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Conservationists offering $26K in CRP incentives

A local conservation group is making sure that some of the county’s most critical habitats continue to protect area waterways.

The Cedar River Watershed District board plans to approve $26,000 in incentives for local farmers to keep chunks of their land within the Conservation Reserve Program, a federal program that pays farmers to put tillable land aside for natural grassland. While roughly 900 acres of CRP are set to expire in Mower County this fall, conservationists were concerned about CRP grass buffers that lie adjacent to waterways and help filter farm field runoff.

“The crop issue has been a really big one for Cedar River managers,” said Justin Hanson, Mower Soil and Water Conservation District resource specialist.

Hanson added that the $26,000, from the CRWD’s budget, will help six farmers retain 36 acres of CRP adjacent to waterways. And another $7,900 is still available for other farmers. Hanson expects all the money to be allocated.

Each farmer will receive an upfront payment and then be subject to the federal rules of leaving the grasslands alone in 10- to 15-year contracts.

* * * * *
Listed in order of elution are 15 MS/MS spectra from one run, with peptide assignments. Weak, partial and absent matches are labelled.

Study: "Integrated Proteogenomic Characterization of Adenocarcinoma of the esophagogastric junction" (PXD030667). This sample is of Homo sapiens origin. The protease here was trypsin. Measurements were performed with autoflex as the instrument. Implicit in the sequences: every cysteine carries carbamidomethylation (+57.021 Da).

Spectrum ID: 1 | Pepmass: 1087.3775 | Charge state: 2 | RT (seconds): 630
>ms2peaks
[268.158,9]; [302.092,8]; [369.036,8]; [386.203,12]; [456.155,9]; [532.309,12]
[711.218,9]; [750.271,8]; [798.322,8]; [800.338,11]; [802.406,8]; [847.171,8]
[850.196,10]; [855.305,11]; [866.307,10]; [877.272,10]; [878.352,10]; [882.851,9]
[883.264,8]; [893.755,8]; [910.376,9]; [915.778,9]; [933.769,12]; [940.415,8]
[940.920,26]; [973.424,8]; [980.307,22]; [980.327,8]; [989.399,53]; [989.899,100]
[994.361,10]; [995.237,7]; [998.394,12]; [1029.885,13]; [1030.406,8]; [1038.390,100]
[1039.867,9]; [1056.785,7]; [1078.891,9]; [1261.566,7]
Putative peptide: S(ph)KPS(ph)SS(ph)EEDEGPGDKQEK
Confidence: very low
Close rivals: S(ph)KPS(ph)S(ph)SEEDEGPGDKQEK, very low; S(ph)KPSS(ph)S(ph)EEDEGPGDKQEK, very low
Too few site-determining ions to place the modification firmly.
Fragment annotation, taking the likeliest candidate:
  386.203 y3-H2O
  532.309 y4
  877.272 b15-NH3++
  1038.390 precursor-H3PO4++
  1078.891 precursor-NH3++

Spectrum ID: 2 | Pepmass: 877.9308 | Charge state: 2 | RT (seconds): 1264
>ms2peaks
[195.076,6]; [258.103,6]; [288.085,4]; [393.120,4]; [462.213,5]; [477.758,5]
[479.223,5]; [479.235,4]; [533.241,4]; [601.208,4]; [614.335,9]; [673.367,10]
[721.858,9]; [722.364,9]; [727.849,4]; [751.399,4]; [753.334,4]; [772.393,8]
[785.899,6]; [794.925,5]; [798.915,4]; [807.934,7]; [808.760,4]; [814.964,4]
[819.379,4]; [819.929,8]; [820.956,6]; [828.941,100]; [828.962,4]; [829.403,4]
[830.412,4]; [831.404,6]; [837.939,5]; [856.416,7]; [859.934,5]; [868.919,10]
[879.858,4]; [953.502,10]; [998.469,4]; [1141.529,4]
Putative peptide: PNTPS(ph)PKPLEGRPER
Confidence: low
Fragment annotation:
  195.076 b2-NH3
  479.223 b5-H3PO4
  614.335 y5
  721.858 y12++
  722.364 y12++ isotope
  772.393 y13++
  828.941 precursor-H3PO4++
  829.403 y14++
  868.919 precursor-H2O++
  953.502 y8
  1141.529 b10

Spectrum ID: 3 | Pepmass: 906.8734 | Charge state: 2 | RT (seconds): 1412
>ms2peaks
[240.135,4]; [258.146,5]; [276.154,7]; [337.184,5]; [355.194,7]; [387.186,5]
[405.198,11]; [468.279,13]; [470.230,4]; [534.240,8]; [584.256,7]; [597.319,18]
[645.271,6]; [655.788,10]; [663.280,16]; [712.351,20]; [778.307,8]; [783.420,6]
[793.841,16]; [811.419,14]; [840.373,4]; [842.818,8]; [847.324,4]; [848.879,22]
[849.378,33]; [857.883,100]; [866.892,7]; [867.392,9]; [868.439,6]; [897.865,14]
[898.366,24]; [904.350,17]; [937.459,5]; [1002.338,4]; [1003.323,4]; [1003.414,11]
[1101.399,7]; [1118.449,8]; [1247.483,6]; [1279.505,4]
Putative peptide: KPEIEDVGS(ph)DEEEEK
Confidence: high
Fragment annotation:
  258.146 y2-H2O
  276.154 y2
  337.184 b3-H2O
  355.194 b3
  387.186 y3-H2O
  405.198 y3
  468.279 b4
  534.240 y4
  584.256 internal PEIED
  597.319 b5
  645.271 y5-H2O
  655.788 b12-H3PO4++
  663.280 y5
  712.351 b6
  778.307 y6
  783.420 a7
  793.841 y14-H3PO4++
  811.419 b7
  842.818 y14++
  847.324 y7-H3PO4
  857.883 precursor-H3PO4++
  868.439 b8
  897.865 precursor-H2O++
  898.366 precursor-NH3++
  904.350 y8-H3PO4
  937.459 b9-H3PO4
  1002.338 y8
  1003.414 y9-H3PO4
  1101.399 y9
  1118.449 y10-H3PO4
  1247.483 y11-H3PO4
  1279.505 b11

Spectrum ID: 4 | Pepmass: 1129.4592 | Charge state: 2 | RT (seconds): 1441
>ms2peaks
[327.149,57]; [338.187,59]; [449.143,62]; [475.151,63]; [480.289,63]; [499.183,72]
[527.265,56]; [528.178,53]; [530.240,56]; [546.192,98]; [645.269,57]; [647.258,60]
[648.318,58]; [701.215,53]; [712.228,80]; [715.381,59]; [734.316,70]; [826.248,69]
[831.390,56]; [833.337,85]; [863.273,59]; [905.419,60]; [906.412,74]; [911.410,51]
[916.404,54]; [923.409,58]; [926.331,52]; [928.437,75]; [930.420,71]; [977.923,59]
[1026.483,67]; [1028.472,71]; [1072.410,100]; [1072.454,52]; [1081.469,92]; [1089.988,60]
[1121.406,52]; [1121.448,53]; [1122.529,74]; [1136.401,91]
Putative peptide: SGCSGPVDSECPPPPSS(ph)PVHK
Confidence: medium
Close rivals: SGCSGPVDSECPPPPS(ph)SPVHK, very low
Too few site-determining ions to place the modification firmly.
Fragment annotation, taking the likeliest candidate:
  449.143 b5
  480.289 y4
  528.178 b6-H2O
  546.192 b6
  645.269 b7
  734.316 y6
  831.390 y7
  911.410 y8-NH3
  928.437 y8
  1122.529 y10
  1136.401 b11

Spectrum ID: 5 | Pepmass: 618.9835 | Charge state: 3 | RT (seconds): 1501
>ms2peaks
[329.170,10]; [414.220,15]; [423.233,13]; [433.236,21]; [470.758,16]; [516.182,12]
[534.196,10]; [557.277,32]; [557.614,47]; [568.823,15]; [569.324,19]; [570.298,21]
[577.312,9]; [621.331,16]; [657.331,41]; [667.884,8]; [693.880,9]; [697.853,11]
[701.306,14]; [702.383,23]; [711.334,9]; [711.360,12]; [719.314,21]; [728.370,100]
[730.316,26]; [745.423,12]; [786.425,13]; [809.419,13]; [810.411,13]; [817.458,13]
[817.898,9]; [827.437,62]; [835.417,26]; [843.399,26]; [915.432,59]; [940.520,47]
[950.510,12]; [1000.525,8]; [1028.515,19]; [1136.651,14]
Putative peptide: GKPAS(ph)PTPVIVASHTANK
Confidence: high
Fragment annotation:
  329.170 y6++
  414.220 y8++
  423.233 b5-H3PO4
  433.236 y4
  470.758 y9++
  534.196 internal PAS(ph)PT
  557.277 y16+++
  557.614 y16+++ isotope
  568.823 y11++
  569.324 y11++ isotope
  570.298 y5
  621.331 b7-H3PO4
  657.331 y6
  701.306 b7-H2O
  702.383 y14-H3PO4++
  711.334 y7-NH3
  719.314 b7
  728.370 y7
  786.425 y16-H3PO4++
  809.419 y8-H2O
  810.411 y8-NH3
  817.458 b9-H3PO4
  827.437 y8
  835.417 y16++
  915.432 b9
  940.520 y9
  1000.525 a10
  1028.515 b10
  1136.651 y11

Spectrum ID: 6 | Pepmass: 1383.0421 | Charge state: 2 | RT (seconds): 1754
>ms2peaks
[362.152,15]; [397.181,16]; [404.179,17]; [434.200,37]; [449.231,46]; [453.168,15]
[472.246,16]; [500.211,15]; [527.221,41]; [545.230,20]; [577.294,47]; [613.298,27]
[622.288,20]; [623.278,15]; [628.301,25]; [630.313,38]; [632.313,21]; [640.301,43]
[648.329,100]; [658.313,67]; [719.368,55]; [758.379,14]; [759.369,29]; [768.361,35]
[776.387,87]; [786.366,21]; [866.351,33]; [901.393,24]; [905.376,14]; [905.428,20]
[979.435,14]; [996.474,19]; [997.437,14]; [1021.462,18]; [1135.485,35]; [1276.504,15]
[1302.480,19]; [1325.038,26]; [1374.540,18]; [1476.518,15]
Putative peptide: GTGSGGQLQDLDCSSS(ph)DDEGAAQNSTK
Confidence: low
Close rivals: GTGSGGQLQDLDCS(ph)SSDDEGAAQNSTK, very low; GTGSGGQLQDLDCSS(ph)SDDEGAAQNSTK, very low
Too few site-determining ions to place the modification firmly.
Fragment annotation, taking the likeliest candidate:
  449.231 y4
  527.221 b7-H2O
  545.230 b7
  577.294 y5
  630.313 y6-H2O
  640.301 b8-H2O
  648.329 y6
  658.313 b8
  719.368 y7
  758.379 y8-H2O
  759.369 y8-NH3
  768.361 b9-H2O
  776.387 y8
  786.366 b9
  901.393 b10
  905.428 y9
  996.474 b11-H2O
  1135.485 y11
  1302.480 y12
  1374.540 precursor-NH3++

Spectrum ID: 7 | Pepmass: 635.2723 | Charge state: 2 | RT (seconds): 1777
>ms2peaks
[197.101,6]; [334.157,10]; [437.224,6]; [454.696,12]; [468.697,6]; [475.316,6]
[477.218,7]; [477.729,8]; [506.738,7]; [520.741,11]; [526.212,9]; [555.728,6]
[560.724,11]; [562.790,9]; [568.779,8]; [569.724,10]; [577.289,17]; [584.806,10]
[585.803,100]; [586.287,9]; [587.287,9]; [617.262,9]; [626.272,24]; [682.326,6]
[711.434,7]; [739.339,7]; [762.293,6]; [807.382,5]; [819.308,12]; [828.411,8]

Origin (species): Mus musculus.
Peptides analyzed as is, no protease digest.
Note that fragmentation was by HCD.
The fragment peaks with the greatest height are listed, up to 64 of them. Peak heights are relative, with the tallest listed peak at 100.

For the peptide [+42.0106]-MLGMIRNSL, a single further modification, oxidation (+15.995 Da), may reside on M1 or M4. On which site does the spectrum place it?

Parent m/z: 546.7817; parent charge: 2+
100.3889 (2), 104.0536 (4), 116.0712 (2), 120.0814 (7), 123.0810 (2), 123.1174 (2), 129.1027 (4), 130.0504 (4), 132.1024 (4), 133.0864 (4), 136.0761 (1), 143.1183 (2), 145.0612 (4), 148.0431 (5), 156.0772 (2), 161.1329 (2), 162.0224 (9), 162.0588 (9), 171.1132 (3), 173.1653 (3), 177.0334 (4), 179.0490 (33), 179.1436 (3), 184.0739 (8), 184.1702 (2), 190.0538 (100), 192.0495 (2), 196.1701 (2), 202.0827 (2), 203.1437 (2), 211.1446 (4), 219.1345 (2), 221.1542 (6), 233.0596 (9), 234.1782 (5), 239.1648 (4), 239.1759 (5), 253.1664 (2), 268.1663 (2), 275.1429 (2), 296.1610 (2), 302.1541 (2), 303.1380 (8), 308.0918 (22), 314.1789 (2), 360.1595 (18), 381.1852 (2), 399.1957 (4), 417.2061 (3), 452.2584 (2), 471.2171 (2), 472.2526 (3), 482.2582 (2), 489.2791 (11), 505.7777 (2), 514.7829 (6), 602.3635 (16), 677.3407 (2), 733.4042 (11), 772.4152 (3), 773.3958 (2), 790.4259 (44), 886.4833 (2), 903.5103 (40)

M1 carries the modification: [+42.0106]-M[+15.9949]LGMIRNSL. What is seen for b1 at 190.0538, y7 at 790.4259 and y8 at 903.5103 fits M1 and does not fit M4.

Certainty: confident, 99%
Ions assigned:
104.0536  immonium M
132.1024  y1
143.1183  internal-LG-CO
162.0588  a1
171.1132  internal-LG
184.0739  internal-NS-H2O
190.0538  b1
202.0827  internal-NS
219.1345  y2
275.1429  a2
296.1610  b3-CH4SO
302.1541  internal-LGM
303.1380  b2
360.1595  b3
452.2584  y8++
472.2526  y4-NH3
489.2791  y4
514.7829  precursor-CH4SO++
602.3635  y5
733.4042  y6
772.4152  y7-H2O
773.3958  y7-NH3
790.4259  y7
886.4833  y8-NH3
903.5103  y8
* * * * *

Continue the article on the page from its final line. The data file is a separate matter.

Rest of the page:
Among those critical, target areas, a total of roughly 900 acres within 150 contracts is set to expire from CRP this fall. Statewide, 300,000 acres are set to expire this fall and 823,000 will within the next five years. Minnesota currently has about 1.5 million acres of CRP.

Though many incentive programs coupled with CRP payments still can’t compete with farmland prices, Hanson is happy with how this local incentive worked in target areas.

“I think it’s going well,” he said.

Furthermore, Michelle Janssen, program technician at Mower County Farm Service Agency, said Mower residents typically show high enrollment rates within the program, something conservationists have also noticed and find reassuring.